Physics Van 3-site Navigational Menu

Physics Van Navigational Menu

Q & A: electron perpetual motion?

Learn more physics!

Most recent answer: 06/05/2009
Q:
To my knowledge, Lightning is caused by large amounts of free electrons(from interactions of atoms in the clouds) neutralizing positive ions in the clouds, air, or earth. Would it be possible to create a device that takes free electrons from the air so as to ionize a piece of metal or other conductive material, and then send the electrons back out to the ions to become part of atoms again? My idea is that as electrons are taken from air particles, these particles will push or pull the object taking the electrons in a certain direction. Then the device would return the electrons back to the ions and continue the process with the new air around it, and it would perform this cycle multiple times so as to keep constant movement. Would this, or a varied method, work?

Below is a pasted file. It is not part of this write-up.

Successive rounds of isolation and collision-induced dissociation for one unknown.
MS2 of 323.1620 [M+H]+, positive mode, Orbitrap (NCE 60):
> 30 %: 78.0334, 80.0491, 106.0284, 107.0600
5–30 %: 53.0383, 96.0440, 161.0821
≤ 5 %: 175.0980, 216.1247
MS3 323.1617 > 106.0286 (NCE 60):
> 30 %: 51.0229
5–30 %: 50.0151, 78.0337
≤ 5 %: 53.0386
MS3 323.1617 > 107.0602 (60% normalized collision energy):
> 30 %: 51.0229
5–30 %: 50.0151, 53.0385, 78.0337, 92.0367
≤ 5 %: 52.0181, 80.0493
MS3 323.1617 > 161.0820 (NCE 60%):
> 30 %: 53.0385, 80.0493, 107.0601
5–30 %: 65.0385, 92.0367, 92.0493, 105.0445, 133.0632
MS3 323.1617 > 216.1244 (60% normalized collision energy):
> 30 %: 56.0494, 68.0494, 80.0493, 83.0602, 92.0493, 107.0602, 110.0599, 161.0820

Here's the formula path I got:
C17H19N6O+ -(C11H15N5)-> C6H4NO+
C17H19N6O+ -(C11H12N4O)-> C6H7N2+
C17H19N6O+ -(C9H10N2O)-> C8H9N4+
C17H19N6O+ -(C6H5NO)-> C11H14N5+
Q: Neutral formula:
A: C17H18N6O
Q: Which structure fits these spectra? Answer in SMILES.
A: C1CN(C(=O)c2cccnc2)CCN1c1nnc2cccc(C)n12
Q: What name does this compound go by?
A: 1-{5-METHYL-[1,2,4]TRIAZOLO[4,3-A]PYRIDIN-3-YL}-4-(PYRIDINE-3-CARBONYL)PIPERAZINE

- George Albert Aguirre (age 15)
Flower Mound, TX, US
A:
No, the answer is very similar to the one for your question about a hydrogen-based perpetual motion machine. The energy obtained from the machine never is enough to drive the re-charger.

However, the weather patterns which set up lightning ultimately draw their energy from nuclear fusion in the Sun. So in principle you could get some of that energy out and let the Sun-driven weather re-charge the system. Of course someday the Sun will use up its nuclear fuel, so this also is not a perpetual motion machine.

Mike W.

(published on 06/05/2009)

Follow-up on this answer.